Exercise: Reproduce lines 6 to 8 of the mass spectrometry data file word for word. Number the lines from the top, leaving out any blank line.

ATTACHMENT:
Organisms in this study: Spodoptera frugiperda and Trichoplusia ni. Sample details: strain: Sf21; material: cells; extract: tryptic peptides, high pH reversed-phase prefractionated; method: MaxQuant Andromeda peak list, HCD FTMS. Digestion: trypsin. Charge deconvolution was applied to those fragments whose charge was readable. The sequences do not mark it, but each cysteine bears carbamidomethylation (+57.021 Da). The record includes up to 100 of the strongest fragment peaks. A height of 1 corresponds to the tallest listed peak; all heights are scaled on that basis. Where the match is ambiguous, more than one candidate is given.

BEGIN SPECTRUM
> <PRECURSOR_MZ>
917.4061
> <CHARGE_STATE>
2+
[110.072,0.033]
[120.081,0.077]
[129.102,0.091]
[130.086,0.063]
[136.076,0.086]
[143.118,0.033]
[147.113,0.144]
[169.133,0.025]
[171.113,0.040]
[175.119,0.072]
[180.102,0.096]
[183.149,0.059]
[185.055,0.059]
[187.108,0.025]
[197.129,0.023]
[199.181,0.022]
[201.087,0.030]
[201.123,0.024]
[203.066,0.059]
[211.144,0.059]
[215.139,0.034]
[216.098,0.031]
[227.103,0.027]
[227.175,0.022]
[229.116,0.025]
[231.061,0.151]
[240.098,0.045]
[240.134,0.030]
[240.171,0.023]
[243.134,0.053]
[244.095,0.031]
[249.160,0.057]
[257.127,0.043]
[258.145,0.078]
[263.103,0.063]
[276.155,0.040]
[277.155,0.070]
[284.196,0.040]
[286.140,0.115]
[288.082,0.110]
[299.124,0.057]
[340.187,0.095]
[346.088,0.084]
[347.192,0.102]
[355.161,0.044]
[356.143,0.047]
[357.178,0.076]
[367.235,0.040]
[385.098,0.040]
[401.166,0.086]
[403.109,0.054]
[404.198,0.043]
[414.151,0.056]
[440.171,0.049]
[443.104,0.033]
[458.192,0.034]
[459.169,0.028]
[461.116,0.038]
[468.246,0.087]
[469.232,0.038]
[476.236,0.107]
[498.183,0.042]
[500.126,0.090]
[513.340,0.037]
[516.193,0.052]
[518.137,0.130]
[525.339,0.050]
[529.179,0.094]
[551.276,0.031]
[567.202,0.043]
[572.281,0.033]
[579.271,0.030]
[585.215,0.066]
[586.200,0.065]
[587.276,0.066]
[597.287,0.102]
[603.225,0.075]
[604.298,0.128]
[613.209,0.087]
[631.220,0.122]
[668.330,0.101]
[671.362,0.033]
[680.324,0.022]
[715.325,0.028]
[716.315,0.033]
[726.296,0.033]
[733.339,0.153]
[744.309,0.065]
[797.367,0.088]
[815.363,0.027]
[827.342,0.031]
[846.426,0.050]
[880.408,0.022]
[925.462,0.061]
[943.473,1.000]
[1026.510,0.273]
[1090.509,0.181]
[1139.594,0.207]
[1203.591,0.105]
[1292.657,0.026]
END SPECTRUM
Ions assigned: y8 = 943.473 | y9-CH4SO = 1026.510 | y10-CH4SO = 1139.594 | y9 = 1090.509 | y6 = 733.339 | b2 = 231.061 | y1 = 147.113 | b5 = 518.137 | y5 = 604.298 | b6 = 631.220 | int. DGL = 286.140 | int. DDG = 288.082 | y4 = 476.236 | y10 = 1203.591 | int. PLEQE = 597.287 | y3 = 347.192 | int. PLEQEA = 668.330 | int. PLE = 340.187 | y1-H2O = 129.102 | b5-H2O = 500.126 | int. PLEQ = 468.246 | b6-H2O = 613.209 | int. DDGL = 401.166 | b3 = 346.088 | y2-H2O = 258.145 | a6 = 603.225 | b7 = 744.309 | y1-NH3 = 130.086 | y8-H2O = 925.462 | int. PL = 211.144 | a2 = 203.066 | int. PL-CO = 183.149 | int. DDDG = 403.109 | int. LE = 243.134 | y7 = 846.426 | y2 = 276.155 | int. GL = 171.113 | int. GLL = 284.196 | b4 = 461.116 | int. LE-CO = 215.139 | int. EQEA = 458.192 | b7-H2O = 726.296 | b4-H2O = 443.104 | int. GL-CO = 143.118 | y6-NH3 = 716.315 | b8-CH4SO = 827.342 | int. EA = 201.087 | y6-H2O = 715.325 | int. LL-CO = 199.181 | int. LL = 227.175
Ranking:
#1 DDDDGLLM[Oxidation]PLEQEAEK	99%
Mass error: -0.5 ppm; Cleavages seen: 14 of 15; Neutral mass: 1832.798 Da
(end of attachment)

2+
[110.072,0.033]
[120.081,0.077]